Sorry for the long hiatus between posts, this last week has been a bit busy. We got back from Kamaran late Saturday night, and had a busy day running around the Old City on Sunday. However, I have managed to update the Picasa album with pictures from Kamaran.
The journey to Kamaran wasn’t as smooth as it could have been, but we made it. We were supposed to take the public bus from Sana’a to Hudaydah at 7 am, but we arrived just in time to see the bus pull away. Later we found out that even if we weren’t late, they had already resold our tickets. Luckily we had a teacher from the college with us (Abul Kafi) and he arranged for a private bus to pick us up.
The trip to Port Saleef, were the boat to Kamaran leaves from, took about 6 hours. The cramped got progressively more miserable as we got closer: the temperature in Sana’a was in the high 70s with very little humidity, and in Kamaran it was around 100 with high humidity. It didn’t help that Connor (see pic in David’s post), who sat next to me, was on the verge of getting sick the whole time. Port Saleef itself was pretty run down , and the policeman at the checkpoint, likely because of boredom, gave us a hard time. He ended up confiscating all of our ID cards, and I have yet to get mine back.
After a 15km boat ride to the island the trip became exponentially more enjoyable. We were greeted by the best lunch that I have had in Yemen. They had fresh fish, great rice, and a sort of chicken noodle soup. People spent the afternoon settling in, playing chess, doing a little swimming, and trying to plan for the next day. By the time night fell, everyone was thoroughly exhausted. Unfortunately, the straw huts we stayed in had no fans or AC, so sleeping was very sticky.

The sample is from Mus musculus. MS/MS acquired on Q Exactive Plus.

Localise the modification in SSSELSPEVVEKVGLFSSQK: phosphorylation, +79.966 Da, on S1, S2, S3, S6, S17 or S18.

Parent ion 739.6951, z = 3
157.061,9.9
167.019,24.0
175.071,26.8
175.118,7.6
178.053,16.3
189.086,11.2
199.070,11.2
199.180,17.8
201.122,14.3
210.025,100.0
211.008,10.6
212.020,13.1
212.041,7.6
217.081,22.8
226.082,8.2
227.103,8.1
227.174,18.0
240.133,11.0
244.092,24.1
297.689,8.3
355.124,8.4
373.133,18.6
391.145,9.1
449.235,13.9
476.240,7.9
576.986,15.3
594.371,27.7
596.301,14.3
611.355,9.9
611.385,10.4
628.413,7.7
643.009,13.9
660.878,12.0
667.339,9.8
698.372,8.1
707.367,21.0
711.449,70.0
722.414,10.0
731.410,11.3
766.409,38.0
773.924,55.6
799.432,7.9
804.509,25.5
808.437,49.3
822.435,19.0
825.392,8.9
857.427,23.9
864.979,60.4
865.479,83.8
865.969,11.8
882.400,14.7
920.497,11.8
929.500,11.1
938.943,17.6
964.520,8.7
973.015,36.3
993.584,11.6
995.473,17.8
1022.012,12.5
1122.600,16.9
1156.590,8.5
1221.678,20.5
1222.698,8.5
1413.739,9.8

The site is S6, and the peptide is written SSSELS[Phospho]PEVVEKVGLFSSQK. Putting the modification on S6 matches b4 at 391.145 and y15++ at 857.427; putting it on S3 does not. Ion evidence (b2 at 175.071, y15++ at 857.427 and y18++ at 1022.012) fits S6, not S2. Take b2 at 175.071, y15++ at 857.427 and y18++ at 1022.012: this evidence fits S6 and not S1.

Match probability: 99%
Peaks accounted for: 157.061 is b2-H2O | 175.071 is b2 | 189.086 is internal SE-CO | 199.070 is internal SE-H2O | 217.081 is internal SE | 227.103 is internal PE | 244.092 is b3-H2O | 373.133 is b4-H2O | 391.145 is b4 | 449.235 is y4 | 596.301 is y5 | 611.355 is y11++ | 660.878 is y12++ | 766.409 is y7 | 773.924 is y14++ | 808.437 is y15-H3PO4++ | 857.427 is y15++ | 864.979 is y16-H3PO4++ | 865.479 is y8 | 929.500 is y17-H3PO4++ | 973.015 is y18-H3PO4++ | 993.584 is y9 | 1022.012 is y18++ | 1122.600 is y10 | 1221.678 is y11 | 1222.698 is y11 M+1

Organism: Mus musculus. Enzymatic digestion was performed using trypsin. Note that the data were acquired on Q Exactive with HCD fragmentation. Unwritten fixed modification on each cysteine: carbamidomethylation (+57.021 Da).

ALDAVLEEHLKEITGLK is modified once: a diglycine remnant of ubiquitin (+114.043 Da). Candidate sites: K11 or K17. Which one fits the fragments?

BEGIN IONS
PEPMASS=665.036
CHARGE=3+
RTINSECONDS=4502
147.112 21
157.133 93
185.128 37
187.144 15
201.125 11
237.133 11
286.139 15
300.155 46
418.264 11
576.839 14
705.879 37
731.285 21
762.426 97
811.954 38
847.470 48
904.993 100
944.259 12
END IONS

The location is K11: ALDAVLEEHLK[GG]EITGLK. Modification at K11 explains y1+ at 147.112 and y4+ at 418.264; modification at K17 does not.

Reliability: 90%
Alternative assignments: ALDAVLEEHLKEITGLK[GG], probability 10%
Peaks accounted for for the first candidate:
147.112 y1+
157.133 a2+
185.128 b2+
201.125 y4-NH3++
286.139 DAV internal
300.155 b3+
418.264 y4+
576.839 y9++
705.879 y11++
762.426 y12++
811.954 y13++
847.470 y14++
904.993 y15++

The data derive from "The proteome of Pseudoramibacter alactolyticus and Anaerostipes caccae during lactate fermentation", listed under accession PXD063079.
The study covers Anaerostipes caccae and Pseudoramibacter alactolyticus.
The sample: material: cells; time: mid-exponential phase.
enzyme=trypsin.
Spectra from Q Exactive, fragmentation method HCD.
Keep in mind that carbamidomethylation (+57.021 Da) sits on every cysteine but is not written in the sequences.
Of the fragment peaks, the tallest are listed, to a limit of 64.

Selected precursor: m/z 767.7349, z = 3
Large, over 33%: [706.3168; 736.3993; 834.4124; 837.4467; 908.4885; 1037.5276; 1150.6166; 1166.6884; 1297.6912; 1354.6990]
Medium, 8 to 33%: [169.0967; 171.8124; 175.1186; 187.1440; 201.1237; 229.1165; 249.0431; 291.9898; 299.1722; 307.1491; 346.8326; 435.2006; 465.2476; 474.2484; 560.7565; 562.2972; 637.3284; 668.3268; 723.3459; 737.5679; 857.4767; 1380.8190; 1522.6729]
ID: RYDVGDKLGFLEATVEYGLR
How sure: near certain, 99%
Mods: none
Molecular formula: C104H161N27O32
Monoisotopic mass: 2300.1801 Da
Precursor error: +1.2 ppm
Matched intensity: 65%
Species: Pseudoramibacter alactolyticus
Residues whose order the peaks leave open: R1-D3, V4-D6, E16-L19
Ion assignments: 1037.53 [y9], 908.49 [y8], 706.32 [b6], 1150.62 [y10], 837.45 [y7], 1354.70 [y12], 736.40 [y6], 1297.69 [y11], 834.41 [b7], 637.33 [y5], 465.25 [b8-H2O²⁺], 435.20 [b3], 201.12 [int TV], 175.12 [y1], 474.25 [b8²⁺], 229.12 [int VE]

Everyone got up to a “crepe” breakfast on Friday, after which we got on boats and visited the island’s mangroves. Abul Kafi decided that it would be a good idea to wander through these mangroves, which turned out to be an adventure. People came out with cuts, hurt thumbs, and broken footwear. On the way back to the “hotel”, our boat stopped so that we could snorkel. The water in the Red Sea is very warm and pretty salty, so it’s a great place to see some wildlife. At the beach by our hotel we only saw sea urchins and sting rays, but off the coast we caught a glimpse of more brightly colored fish. After we were done, we once again returned to a great meal. In the afternoon most of us took motor cycles to visit the city of Kamaran and a small village whose name I can’t remember; both were strikingly poor. I will try to find pictures of this side trip from other people.
Earlier in the day we had been told about a wedding in Kamaran (it is wedding season in Yemen right now), so we decided to go. We got there at about nine, and everyone (men only, of course) was sitting around chewing qat and listening to what I assume was Yemeni music. Abul Kafi got up and started dancing. and he even managed to drag Connor in eventually. We didn’t stay at the wedding long because there honestly wasn’t much going on. Abdul Kafi said that it was just getting started, and that in this part of Yemen the men will actually stay up until 11 or 12 the next day. The most exhilarating part of the night was the fact that our guard decided to use his AK-47 as a foot rest, and if he had slipped one of us would have certainly been in trouble.
On Saturday, Connor, Abdul Kafi and I got up around five and went fishing with one of the employees at the hotel. The fishing rods they use consist of fishing line and a hook tied to a plastic soda bottle. Needless to say, I was terrible at using it: I didn’t catch a single fish and managed to loose two hooks in the process. I felt a little bit better that Connor was nearly as inept. The man from the hotel caught four fish to our zero. We took the fish right to the kitchen, and I assume they were the ones we ate for lunch. After lunch we headed back to Sana’a, but this time the weather got more pleasant over the 7 hour trek.